Thought experiment: Am I being discriminated against?

Same-sex marriage advocates routinely frame the debate in terms of rights deprivation.  It is argued that by disallowing same-sex marriage that you are somehow discriminating against homosexuals.  I reject this notion because it misunderstands what equal treatment actually means.  So let me present this thought experiment to those supporters:

Let’s say I live in a state in which same-sex marriage is not legal.  Let’s also say a buddy of mine, also a heterosexual, and I wished to get married for the benefits: tax incentives, property rights, insurance discounts, pension benefits, etc.  Of course we will not be allowed to marry one another.

Since same-sex marriage advocates argue that it is homosexuals who are discriminated against if same-sex couples are not permitted to wed, are my friend and I being discriminated against because we are heterosexual?  What role does our sexual orientation play in the denial of our state recognized marriage?

This isn’t a nonsensical scenario.  It serves to prove that a state’s prohibition of same-sex marriage has nothing to do with the sexual orientation of the participants.

Comments

  1. I never have understood the “discrimination” argument. Hetero males as well as homosexual males are only permitted to marry unrelated women. Where’s the discrimination? They are both being treated equally under the law. And don’t throw the “love” argument in there, many people marry for reasons other than “love” and the state should have no interest in how you feel about another person.

    • Angie

      That’s been my entire argument from the beginning! You just said in one brief paragraph what I have taken many posts to say. What a shame critical thinking has taken a back seat to emotionalism.

  2. You’re right. It further proves the point to imagine two heterosexual men being allowed to marry in Massachusetts, for example. They fit the definition “any two people”. I suppose gay marriage advocates would be fine with that scenario, since there is the rare occasion in which a man and woman marry for reasons other than love. And it’s perfectly legal for a gay man to marry a lesbian in any state. They fit the criterion “one man and one woman”. But, doesn’t that show that a person’s actual sexual preference doesn’t concern the law?

    In fact, doesn’t the lack of a requirement to prove that a man and woman who seek a marriage license actually love each other show that to “legitimize” a person’s sexual preference is not the purpose of legal marriage at all?

  3. Or would I and my bachelor roomie even be allowed to marry in Massachusetts, if they knew we weren’t sexually attracted to each other? We’re just a couple of guys who don’t want to be married to women. But we have committed to live together forever. Would the “any two people” definition cover us, or would “marriage” effectively delegitimize our relationship by denying us the benefits offered to those whose relationships are “exactly the same” as ours?

    “Exactly the same?”, you may ask. Yes. Exactly the same. If homosexual relationships are exactly the same as heterosexual relationships, then I’m calling my asexual relationship with my roomie exactly the same as either of those. After all, how much of anyone’s life is taken up by sex? As little as it is, certainly no sex at all can’t be far from the percentage of time that married couples spend having sex, right?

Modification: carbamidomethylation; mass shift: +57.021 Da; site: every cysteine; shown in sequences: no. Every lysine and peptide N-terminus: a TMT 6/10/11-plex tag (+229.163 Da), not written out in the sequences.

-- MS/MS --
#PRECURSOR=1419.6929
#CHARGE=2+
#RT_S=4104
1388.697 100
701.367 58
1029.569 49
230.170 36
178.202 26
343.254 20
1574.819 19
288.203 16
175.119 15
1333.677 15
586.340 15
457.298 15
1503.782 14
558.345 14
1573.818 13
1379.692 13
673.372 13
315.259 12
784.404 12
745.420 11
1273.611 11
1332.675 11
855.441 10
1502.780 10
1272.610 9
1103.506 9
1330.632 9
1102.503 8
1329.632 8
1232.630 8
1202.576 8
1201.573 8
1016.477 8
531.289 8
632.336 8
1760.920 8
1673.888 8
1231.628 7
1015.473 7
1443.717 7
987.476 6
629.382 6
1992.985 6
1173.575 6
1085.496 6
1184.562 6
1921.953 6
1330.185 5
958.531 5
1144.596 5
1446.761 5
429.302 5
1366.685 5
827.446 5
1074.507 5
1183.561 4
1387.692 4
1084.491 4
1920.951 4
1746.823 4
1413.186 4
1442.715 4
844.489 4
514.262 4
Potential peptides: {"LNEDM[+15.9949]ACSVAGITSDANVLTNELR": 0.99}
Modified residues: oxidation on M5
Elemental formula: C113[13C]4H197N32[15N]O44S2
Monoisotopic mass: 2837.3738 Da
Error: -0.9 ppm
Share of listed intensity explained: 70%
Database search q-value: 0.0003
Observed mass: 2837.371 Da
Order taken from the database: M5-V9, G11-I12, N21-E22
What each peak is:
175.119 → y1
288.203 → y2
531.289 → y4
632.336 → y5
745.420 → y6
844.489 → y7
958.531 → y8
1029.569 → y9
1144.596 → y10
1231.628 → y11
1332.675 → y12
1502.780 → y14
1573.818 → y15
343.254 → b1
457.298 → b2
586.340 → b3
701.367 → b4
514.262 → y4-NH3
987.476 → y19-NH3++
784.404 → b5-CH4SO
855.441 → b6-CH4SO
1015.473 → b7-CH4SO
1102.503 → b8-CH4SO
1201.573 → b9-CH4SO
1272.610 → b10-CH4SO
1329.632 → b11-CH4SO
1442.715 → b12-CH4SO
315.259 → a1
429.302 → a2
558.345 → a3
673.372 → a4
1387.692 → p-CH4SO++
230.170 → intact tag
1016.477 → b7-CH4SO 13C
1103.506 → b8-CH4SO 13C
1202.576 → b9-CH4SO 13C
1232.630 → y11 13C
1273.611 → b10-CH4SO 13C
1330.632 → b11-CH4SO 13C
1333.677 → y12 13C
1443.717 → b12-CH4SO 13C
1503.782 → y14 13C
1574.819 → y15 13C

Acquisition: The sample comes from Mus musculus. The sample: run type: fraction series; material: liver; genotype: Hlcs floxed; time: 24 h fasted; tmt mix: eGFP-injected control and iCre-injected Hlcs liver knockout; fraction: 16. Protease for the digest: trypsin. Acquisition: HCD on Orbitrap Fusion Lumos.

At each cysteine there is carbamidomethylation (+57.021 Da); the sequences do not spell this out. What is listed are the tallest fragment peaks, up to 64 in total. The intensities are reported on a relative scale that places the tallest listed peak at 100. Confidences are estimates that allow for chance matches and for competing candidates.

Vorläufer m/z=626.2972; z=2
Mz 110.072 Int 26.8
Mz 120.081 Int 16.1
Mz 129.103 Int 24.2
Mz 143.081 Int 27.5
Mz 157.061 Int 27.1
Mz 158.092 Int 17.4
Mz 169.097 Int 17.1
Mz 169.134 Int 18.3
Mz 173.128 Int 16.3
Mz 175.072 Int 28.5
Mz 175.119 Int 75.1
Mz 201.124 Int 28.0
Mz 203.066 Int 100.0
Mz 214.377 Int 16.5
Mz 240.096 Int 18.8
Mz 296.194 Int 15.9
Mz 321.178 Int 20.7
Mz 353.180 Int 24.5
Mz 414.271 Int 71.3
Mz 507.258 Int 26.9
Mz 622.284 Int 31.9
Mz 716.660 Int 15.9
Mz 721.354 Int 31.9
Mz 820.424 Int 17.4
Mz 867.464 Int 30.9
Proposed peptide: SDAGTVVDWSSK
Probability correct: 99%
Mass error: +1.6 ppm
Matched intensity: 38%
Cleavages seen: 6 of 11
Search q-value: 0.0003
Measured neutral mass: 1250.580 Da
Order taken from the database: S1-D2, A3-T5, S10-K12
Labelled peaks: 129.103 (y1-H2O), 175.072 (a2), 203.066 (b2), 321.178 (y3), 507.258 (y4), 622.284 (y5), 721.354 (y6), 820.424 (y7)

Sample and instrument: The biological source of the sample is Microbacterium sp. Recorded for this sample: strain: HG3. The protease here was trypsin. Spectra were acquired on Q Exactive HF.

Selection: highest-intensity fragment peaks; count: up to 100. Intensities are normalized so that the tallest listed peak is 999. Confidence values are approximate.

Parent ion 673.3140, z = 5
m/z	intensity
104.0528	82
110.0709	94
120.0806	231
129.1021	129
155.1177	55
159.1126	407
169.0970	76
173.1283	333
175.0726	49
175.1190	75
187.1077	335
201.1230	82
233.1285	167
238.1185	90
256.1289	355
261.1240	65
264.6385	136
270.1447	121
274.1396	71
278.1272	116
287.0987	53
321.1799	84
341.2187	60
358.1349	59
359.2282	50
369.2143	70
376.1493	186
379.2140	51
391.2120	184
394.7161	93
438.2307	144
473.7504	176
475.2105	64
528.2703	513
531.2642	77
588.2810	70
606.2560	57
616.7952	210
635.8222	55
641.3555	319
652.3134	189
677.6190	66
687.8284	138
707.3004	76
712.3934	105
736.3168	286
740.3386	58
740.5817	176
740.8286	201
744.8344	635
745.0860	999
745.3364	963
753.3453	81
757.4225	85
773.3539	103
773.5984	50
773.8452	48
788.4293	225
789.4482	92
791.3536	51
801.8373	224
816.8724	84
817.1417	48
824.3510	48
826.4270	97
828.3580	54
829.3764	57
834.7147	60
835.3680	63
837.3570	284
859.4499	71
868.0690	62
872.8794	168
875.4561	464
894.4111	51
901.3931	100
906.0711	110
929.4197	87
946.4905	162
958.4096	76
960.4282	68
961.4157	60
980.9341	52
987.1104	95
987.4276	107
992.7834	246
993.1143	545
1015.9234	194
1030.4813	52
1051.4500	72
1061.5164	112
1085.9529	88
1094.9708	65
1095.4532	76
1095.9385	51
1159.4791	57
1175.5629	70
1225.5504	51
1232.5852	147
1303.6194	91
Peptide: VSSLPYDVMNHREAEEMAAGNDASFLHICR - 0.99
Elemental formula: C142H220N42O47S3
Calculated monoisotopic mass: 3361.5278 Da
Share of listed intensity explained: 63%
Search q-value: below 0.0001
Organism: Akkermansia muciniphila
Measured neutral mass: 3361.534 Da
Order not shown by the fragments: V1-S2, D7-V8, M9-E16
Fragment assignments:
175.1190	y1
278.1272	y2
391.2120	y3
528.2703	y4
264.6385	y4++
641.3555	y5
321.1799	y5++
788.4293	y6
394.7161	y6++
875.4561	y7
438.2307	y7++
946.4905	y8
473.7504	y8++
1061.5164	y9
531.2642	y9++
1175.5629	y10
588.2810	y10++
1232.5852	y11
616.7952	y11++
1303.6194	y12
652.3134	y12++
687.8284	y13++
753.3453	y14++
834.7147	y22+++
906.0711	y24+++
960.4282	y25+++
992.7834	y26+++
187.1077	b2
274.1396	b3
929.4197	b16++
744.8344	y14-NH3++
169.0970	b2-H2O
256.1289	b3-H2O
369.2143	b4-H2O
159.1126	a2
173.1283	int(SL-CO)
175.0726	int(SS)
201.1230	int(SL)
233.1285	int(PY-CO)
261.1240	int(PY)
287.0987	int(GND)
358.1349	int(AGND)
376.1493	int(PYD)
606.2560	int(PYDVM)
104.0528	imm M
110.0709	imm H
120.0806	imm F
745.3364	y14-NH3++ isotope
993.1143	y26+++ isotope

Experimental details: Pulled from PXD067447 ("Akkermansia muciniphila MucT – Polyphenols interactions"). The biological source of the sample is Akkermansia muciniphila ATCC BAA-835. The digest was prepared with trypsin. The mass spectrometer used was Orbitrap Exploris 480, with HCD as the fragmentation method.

4. I agree. I thought one “wait a minute, a gay man can marry.” Of course, he would have to marry a woman, but that’s what marriage is. Why does he get to change what marriage is just because he doesn’t want to marry a woman? If he doesn’t want to marry a woman, then don’t get married, it’s as simple as that.

    As you said, orientation doesn’t affect your eligibility to get married. A gay man is just as much entitled to marry a woman as a straight man is (where of course the woman is unrelated and unmarried.) That is equal. That isn’t discriminatory. It may not be what the gay man wants, but what someone wants has nothing to do with discrimination.

    The main intended purpose of marriage is procreation. Of course, not every heterosexual couple who get married have children, but in general capable of having children by virtue of their nature (there are exceptions obviously, but I’m talking in general.) In homosexual “marriages,” they are not capable of having children by virtue of their nature. A gay man and a lesbian woman could get married if they want to, because in general and by virtue of their nature, they are capable of having children.

    I also agree completely that the state doesn’t care about “love.” Obviously it’s definitely helpful and advantageous if a couple getting married love each other, but they aren’t entitled to get married as a result of love (e.g. what if close relatives love each other? Or people who are already married to different spouses?)

  5. Jeffrey Kraus says:

    I would support marriage of any two unrelated people regardless of sex or sexual orientation. Same sex couples can give birth to children the same as opposite sex couples. A lesbian couple I read about, one partner had a child with the brother of the other partner.

    If marriage was intended for procreation there would be fertility tests and the elderly would not be allowed to mary.

    There is more to sex than just female and male. About 1% of the population does not have a determined sex and are classed as intersex.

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